Wednesday, January 29, 2014

Where Does the Canada Lynx Live: Using Common Names to Determine the Native Land of Various Animals

In a PREVIOUS POST, we started looking at different Latin and Greek roots, and how you can sometimes use these to tell a little about an animal, just by looking at its scientific name.  Today, we are going to learn an even more helpful skill: how to tell where some animals live, just by looking at their common name!

This can be a bit of a tough concept, so let's look at a few easier examples to start out.  First off, meet the lynx.  There are three species of lynx alive today, Lynx lynx, L. canadensis, and L. pardinus.  First off, let's look at Lynx lynx, commonly called the Eurasian lynx.  Let's try to figure out where this animal is from by breaking down its name.  Let's first try the "lynx" part of the name.  Can you think of anywhere in the world called "lynx?"  Neither can I, so let's try the first part of the name, "Eurasian."  Can you think of a place called "Eurasian?"  Although maybe not by that exact name, the word "Eurasian" is actually formed from combining the words "Europe" and "Asia," and is a term commonly used in biology, as there is not really a distinct geographic barrier that separates these two continents, as there is between, say, Asia and Australia.  So using this knowledge, where do you think the Eurasian lynx might live?

If you guessed Europe and Asia, then you were exactly right, as you can see in the range map of the Eurasian lynx below!  If you are still having a little trouble with this, go ahead and review the first paragraph before continuing on, and see if you can figure out why you got this question wrong.

Next, let's look at L. canadensis, commonly called the Canada lynx.  We've already established that "lynx" doesn't seem to refer to a place on Earth, so let's look at the "Canada" part of the name.  A quick Internet search comes up with an exotic country by the same name, "Canada."  Let's make a hypothesis about where the Canada lynx makes its home.

If you guessed "Canada," then you are spot on again, as you can see in the range map of the Canada lynx below!  Again, if you are still having some trouble, go ahead and review before you move on again.

Now, the third lynx, L. pardinus, is actually pretty tough.  Called the "Iberian lynx," this Critically Endangered cat is native to only a small bit of the "Iberian Peninsula," in Spain and Portugal.  I knew you guys weren't ready for this one yet, so that's why I skipped it.  Don't worry, you will have another shot at a tough one like this later.

There are actually four members of the genus Lynx, but we've only talked about three so far.  What about the fourth?  And can you tell where all animals live, just by using their common name?  You actually can't always tell, as we can see with Lynx rufus, commonly called the bobcat.  If you break down the name "bobcat" into its component parts, "bo" and "bcat," you can see that neither part of the name refers to a specific place in the world.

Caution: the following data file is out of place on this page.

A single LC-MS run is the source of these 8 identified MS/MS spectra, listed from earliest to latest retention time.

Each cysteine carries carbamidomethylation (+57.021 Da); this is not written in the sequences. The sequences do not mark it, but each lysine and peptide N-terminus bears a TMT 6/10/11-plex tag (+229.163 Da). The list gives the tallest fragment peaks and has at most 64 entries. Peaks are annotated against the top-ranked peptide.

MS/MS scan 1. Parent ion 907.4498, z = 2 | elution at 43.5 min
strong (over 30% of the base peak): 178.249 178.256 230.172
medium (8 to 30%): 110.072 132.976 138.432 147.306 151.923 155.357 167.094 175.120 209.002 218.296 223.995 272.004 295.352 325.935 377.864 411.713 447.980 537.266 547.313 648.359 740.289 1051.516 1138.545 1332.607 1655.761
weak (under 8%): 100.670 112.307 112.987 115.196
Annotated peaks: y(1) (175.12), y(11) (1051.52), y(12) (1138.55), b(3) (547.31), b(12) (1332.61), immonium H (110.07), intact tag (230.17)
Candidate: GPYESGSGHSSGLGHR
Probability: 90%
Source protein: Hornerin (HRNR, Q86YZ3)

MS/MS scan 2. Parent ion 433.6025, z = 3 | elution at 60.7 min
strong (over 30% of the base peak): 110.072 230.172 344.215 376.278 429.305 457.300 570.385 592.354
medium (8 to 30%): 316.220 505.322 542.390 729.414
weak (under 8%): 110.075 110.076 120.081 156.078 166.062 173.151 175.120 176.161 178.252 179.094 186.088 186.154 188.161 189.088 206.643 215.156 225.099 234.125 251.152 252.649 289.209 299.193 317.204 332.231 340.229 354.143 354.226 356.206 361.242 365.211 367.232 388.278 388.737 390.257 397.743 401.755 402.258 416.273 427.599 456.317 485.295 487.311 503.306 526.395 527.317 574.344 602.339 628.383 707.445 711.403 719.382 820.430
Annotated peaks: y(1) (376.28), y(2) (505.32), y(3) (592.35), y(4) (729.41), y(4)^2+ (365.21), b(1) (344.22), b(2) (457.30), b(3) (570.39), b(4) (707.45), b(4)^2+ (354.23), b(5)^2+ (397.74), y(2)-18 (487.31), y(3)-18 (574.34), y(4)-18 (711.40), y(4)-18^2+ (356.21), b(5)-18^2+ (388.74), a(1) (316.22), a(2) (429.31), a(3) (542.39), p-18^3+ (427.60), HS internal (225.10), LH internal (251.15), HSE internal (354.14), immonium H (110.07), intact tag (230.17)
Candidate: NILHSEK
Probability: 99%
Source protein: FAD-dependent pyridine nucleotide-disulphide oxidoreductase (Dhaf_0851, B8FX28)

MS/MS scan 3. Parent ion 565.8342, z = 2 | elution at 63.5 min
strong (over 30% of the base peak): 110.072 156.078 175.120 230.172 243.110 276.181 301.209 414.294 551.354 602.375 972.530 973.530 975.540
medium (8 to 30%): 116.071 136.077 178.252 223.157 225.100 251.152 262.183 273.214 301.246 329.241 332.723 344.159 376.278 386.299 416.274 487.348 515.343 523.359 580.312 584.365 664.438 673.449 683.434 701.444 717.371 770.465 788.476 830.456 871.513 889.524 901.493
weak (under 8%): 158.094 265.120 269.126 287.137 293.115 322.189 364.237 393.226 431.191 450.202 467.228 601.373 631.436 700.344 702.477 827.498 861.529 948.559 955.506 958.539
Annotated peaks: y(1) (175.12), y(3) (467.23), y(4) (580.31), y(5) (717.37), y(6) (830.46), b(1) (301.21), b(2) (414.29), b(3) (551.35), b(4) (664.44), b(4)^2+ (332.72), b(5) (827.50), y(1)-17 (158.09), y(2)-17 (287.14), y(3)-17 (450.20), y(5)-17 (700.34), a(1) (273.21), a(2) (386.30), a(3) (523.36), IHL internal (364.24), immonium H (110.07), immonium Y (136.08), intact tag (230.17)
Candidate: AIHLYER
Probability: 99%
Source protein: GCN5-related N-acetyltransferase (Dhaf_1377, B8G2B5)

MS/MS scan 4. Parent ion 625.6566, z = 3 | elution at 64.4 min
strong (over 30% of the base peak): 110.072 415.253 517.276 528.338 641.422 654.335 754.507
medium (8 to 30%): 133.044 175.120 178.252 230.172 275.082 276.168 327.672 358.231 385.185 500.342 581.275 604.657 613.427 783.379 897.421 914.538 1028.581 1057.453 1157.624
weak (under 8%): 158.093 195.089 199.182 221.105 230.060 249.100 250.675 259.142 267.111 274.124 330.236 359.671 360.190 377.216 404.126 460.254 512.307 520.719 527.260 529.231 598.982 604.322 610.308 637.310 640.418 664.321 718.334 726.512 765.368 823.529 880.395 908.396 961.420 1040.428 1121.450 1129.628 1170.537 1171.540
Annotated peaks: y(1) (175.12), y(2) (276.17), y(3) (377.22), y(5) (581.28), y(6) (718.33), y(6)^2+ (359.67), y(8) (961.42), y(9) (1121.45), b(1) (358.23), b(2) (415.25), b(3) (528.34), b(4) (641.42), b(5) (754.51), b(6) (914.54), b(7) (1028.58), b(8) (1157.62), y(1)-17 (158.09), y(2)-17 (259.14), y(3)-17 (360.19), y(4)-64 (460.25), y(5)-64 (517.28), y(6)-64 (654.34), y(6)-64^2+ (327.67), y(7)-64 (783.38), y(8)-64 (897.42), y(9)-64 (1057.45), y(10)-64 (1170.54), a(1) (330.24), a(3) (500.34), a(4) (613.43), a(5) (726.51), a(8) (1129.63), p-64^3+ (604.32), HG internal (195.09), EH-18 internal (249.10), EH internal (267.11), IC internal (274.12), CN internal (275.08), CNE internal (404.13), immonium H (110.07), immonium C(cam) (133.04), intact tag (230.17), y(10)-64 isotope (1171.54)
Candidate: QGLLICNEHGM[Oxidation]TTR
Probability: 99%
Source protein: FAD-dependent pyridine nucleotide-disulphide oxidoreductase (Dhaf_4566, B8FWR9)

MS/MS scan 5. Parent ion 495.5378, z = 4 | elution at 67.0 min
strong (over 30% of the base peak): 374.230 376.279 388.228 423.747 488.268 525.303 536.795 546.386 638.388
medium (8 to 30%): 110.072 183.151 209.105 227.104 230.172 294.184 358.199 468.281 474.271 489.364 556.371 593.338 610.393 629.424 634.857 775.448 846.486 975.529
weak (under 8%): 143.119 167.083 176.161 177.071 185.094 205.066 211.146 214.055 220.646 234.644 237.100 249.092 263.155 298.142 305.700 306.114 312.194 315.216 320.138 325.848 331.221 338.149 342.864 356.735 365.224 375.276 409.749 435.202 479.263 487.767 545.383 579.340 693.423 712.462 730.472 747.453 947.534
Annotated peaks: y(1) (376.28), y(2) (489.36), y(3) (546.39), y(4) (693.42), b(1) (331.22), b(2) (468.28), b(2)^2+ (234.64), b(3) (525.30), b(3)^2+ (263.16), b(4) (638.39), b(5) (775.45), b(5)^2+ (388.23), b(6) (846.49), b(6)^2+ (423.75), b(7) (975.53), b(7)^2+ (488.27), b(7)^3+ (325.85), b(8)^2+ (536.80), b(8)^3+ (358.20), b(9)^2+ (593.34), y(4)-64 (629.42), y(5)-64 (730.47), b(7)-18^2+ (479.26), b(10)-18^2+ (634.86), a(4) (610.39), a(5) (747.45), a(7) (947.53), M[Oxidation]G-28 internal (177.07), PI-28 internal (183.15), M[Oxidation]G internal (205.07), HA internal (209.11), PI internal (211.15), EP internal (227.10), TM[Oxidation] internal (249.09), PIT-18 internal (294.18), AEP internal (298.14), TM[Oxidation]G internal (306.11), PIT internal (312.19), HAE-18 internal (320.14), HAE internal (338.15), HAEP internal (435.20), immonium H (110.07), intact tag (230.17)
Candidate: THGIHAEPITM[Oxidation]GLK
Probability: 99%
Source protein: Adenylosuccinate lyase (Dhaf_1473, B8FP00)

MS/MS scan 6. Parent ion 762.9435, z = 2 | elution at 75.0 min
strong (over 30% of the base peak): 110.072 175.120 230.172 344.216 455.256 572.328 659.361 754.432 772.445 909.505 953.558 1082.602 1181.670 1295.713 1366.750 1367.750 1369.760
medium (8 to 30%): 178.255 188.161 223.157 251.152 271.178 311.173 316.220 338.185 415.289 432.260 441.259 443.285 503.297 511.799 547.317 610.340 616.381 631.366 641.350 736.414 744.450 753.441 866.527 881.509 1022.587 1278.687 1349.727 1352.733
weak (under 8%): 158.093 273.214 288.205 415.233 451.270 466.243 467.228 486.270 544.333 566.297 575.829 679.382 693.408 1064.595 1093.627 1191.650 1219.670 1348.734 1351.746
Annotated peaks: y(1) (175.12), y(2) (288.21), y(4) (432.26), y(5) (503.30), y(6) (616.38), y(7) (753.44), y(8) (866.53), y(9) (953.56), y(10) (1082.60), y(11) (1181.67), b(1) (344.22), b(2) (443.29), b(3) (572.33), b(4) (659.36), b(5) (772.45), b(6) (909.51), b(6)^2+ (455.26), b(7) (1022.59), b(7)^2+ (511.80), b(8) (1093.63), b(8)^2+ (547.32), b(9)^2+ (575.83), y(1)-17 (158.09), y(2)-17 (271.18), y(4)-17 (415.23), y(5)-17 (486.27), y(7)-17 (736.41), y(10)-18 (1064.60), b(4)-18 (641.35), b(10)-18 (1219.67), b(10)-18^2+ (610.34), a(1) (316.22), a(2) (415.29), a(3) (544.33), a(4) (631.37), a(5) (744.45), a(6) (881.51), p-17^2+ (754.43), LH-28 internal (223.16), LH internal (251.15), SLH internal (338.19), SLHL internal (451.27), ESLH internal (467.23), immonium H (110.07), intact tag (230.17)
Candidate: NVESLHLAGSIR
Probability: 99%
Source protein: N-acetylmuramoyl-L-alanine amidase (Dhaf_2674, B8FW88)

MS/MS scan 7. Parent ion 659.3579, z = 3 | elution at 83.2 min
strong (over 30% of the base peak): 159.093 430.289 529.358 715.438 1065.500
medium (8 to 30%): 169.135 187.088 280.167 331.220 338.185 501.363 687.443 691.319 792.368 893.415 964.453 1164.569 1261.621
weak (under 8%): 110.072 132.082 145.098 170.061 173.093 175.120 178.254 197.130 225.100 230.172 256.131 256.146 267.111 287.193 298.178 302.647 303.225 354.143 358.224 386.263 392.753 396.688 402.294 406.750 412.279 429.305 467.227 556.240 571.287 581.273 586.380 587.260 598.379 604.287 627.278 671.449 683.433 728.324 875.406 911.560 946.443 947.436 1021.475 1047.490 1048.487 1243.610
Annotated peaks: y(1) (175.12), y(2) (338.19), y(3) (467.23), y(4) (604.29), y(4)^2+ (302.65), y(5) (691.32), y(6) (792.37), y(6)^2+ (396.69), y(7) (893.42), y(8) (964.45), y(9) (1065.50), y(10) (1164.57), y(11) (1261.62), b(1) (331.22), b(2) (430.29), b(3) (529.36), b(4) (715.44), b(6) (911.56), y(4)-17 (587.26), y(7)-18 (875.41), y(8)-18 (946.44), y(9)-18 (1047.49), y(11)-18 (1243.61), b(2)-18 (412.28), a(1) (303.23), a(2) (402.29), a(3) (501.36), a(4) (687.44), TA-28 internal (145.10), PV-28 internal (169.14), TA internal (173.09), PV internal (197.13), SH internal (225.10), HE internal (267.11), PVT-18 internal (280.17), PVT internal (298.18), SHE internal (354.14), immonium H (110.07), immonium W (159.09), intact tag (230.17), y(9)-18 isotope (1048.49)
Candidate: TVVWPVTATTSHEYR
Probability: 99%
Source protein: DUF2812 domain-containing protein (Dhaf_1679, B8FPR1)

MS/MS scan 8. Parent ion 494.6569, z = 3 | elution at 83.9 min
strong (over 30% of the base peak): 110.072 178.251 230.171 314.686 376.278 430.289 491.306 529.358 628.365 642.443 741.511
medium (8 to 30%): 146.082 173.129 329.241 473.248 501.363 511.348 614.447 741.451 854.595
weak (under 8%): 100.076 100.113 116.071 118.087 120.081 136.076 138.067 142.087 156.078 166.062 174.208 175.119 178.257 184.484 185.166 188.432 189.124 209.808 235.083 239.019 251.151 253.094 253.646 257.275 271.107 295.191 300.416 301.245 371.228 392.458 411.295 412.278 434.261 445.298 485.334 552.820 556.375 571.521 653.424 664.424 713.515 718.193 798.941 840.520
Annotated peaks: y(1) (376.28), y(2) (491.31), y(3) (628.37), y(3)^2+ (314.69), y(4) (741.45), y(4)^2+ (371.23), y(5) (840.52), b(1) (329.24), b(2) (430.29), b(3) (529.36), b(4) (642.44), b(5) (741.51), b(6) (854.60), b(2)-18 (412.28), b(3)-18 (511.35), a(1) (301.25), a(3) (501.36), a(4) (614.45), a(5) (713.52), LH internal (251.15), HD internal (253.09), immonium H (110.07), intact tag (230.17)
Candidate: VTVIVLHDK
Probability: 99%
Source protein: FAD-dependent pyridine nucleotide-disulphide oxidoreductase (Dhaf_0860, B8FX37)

I know I'm moving pretty fast, so feel free to hang back for a minute or two if you need a moment for a breather, to recuperate.  Meanwhile, let's take a look at a few more examples.  First off, where do you think the recently discovered Omani owl is from?

As many of you guessed, the country of Oman is exactly right!  Although researchers aren't positive that this is a new owl as scientists haven't been able to closely examine a specimen, initial investigations indicate that this might be a brand new species of owl!

Let's look at the four living members of the penguin genus Spheniscus, Spheniscus mendiculus, S. magellanicus, S. humboldti, and S. demersus.  The first, S. mendiculus, is often called the Galápagos penguin.  Do you think it is named after the Galápagos Islands?  (For those of you who don't know where the Galápagos are, you can consult the map below the picture of the Galápagos penguin.)

Exactly right!  The Galápagos penguins is indeed found in the Galápagos!  The next two, S. magellanicus and S. humboldti, (the Magellanic and Humboldt penguins) aren't actually named for where they live: they are named for famous explorers!
A picture of a Humboldt penguin that I took at the Denver Zoo.
Finally, the African penguin, S. demersus.  You guys have got this by now, I think: where is the African penguin from?
A huddle of African penguins, also at the Denver Zoo.
You guys are getting so good at this, I don't think I need to do any more examples!  I do want to point out real fast that you always need to keep in mind whether the common name of these animals references a place on the globe, or something else.  For example the name of the great-horned owl doesn't refer to the fact that it lives in a place called "great-horn."  It merely refers to the fact that the owl appears to have two little horns on its head!
A picture of the great-horned owl that Anne Price and the folks at the Raptor Education Foundation bring to the raptor shows at the Best Western Denver Southwest dinosaur hotel!
And finally, just like the name of the great-horned owl, the name of the red-tailed hawk doesn't mean that the hawk is from "red-tail," it simply refers to the fact that the hawk has a red tail!

You guys sure did great: now go out there and try and make some new friends by telling them all of your new knowledge!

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